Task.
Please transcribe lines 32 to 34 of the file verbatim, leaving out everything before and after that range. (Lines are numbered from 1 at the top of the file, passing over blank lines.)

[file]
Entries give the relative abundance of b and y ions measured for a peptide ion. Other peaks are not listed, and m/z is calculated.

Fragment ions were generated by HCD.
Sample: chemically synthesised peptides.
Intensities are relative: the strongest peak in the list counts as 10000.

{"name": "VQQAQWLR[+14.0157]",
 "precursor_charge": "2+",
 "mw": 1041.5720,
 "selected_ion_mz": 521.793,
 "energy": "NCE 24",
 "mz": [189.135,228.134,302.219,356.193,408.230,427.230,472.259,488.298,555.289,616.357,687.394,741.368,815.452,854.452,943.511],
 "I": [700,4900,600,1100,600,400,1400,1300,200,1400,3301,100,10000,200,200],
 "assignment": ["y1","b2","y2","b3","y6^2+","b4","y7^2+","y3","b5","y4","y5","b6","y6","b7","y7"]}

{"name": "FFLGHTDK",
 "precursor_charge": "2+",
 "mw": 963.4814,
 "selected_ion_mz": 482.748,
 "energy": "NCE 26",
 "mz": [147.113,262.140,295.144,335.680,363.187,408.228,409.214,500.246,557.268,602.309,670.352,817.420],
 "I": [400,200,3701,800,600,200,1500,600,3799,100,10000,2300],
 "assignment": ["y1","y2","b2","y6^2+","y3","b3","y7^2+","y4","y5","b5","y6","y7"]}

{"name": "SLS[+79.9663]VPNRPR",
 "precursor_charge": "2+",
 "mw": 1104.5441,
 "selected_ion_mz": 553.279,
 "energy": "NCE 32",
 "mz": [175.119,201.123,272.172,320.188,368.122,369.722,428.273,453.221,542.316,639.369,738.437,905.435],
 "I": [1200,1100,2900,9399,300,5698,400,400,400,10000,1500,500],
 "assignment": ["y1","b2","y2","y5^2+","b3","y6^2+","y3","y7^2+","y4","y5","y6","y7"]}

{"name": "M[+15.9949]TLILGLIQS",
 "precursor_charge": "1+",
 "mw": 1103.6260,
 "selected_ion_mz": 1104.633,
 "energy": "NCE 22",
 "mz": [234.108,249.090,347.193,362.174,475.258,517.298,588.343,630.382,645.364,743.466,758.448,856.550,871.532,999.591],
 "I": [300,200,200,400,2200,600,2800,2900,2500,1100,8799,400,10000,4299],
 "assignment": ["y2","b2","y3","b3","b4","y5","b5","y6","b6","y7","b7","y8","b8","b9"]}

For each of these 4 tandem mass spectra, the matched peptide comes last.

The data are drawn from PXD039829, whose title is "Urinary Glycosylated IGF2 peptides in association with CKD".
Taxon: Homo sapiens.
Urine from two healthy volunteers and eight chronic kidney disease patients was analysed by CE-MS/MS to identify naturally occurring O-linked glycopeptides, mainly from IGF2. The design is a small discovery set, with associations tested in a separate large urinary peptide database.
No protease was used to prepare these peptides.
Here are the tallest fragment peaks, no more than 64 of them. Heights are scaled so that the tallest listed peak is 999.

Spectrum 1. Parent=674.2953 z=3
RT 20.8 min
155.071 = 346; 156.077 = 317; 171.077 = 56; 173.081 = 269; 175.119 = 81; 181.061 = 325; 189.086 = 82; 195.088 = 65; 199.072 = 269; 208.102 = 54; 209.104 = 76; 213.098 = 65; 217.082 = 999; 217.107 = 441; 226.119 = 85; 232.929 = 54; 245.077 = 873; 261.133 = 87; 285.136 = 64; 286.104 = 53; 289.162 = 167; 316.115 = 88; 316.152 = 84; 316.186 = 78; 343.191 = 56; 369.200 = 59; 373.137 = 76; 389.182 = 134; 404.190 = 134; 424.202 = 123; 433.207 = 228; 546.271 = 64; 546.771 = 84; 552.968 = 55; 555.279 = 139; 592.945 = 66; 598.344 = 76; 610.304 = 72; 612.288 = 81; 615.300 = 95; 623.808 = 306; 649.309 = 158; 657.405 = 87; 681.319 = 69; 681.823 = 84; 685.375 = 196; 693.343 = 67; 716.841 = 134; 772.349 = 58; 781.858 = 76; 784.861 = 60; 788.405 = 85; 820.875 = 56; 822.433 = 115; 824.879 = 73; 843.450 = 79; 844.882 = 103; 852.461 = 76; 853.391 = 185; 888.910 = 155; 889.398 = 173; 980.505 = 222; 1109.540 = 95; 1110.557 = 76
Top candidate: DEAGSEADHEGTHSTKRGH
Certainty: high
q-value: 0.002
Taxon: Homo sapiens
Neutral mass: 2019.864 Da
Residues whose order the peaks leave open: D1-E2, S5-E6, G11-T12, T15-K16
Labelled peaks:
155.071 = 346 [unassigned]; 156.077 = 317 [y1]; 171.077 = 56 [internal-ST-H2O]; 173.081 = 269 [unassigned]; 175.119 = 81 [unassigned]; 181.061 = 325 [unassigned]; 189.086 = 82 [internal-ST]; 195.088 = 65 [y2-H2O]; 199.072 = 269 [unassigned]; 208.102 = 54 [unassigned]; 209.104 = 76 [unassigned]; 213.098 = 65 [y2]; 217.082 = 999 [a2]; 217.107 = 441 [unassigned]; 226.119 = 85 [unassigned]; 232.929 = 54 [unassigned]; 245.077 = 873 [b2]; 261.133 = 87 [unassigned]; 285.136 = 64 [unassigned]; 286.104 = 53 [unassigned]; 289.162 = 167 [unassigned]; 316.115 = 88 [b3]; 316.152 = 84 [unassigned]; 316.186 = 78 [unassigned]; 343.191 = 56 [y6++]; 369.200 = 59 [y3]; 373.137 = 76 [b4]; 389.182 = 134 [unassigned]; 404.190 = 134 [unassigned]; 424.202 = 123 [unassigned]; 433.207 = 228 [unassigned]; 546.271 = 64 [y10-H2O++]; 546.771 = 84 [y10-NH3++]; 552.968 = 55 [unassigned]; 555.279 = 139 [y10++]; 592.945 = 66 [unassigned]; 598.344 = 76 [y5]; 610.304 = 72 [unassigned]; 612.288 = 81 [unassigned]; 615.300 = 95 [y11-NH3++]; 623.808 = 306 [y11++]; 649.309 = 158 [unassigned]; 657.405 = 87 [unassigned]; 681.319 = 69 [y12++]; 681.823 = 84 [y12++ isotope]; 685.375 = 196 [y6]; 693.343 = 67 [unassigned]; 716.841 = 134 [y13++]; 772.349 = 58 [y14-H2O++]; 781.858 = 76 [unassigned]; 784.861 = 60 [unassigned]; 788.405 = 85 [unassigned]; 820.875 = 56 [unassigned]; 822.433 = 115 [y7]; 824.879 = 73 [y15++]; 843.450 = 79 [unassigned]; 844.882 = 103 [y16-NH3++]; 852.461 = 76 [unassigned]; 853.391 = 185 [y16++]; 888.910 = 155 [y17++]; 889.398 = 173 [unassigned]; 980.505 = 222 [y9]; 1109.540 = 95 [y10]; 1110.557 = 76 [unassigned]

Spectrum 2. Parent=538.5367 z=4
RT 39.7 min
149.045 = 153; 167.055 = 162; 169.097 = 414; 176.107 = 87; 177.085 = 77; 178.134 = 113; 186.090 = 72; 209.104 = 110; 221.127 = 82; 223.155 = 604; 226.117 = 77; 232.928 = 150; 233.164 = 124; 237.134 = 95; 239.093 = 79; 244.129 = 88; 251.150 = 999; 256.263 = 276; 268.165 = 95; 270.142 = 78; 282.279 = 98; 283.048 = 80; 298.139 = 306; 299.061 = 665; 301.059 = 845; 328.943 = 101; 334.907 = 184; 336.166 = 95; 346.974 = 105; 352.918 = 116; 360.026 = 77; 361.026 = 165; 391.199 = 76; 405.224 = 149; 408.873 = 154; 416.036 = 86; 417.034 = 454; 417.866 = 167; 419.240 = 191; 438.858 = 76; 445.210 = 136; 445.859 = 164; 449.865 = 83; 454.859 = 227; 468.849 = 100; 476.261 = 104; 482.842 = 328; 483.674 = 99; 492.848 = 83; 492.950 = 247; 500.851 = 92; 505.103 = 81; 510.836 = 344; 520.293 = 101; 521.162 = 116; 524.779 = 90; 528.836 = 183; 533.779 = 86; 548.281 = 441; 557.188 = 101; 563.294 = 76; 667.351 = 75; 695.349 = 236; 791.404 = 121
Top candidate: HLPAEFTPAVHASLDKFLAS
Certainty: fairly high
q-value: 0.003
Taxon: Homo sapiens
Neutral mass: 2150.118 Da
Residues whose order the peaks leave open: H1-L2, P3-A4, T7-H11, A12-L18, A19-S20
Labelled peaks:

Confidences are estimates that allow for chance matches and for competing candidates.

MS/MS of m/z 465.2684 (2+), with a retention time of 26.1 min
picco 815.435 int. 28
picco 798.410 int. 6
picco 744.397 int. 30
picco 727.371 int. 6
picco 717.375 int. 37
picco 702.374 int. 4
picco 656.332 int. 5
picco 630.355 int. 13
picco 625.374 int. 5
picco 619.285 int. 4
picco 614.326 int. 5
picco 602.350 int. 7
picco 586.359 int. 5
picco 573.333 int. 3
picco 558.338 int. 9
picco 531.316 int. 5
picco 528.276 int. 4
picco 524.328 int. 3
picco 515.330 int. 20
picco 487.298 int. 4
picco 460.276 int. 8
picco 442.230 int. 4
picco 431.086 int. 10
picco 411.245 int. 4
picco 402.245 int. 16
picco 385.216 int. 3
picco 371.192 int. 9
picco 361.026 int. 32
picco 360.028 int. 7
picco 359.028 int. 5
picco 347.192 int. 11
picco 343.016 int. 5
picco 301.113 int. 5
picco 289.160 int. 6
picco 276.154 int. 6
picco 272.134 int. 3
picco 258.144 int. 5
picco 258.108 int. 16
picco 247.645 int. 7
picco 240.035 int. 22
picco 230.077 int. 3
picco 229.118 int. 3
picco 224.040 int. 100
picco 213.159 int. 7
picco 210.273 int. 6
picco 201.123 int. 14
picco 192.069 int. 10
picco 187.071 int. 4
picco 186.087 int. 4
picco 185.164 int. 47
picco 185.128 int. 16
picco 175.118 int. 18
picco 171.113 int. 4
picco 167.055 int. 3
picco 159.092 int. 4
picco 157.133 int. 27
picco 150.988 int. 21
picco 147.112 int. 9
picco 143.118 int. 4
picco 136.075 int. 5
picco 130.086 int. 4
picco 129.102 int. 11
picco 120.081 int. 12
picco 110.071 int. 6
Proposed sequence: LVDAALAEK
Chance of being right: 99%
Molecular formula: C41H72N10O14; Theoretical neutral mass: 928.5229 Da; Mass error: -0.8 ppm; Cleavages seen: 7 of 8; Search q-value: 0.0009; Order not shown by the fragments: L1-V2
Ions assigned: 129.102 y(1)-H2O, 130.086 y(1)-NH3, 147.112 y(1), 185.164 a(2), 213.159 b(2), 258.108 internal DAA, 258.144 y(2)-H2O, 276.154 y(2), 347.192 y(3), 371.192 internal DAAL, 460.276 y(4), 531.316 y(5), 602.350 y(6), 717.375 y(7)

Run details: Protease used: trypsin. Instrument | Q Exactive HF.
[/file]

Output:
 "selected_ion_mz": 1104.633,
 "energy": "NCE 22",
 "mz": [234.108,249.090,347.193,362.174,475.258,517.298,588.343,630.382,645.364,743.466,758.448,856.550,871.532,999.591],